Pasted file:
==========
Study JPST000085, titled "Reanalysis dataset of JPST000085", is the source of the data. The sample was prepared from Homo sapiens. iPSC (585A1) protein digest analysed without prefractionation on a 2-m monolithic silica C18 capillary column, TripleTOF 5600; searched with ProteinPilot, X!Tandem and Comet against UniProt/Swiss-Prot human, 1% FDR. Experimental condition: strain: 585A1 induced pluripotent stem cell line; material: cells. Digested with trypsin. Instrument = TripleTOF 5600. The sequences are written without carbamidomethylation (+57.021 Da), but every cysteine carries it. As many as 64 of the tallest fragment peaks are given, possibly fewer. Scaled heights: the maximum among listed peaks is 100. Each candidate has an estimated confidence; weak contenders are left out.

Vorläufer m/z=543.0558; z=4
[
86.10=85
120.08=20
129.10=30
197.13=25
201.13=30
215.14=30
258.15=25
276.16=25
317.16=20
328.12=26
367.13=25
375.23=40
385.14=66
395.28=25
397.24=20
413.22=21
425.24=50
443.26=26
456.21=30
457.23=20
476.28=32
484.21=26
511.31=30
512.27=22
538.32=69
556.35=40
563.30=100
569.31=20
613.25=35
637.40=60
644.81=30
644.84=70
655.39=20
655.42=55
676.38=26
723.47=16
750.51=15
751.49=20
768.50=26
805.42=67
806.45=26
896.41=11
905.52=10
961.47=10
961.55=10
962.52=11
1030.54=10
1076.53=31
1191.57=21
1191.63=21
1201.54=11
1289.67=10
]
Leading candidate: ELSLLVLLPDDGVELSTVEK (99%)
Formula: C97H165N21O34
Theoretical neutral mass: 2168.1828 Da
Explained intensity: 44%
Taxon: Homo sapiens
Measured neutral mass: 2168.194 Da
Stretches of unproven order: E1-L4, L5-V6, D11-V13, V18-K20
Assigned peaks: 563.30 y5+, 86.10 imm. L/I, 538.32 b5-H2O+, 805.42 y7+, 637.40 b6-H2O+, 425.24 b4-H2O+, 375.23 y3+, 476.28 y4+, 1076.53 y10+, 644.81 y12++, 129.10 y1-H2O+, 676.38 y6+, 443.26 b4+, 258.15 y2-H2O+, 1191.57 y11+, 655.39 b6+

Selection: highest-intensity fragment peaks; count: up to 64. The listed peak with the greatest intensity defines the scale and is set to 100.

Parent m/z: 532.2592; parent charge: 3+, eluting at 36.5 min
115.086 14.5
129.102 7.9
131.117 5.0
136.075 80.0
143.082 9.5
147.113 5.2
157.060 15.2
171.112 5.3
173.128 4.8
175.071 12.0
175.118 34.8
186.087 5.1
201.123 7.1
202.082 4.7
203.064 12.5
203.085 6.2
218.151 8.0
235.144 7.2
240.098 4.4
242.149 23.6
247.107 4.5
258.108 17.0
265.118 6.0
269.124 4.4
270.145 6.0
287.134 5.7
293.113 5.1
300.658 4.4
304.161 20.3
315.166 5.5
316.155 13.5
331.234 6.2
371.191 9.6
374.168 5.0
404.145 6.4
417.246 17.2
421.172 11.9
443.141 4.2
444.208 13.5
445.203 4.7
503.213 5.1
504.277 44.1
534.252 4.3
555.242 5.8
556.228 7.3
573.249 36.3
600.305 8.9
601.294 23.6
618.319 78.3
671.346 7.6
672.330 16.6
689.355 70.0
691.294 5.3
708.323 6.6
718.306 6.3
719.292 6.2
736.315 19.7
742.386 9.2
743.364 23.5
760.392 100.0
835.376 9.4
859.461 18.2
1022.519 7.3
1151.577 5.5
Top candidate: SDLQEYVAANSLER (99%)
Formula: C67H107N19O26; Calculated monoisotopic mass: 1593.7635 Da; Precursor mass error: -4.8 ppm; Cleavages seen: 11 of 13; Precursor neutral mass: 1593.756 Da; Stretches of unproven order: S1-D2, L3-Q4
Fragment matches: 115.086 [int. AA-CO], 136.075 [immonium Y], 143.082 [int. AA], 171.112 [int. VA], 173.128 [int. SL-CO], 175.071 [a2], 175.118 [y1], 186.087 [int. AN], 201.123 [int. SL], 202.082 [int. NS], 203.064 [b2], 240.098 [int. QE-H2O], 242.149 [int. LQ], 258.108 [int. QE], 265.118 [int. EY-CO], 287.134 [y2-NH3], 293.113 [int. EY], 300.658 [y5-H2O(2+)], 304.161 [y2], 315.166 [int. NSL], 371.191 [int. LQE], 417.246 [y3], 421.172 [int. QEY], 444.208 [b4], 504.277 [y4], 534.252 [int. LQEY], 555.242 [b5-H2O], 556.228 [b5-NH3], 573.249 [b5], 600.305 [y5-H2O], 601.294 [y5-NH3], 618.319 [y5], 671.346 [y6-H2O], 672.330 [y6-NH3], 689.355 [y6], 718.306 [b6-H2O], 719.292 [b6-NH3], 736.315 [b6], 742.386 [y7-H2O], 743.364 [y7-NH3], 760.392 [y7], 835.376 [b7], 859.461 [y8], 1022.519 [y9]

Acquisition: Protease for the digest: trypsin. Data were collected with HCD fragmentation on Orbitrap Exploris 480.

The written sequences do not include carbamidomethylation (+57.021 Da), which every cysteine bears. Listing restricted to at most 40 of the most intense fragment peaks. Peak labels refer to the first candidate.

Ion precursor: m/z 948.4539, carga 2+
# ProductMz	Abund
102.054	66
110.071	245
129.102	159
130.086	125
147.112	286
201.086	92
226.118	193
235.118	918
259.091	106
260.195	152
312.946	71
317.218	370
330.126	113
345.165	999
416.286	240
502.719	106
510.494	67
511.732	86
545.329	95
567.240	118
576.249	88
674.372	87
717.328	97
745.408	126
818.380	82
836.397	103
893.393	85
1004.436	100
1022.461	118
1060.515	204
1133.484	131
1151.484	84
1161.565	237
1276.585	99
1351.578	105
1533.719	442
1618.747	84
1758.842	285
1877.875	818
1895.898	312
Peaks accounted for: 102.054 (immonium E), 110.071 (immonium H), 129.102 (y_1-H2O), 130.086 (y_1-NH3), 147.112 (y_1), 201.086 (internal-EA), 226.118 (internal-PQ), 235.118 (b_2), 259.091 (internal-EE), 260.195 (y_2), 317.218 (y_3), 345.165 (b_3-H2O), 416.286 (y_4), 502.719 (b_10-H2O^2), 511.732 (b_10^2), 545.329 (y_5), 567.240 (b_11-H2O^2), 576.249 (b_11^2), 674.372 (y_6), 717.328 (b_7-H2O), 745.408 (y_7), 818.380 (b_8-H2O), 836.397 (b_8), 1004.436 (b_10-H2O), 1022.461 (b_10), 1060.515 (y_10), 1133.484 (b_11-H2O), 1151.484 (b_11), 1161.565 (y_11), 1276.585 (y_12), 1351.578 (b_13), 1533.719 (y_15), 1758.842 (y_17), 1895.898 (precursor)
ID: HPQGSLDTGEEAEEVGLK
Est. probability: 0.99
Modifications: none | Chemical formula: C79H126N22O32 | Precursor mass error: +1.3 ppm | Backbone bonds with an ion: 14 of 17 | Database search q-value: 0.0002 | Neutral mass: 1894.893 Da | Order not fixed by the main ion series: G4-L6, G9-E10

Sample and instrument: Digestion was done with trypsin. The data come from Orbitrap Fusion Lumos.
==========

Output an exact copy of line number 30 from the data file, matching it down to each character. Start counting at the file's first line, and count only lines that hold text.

563.30=100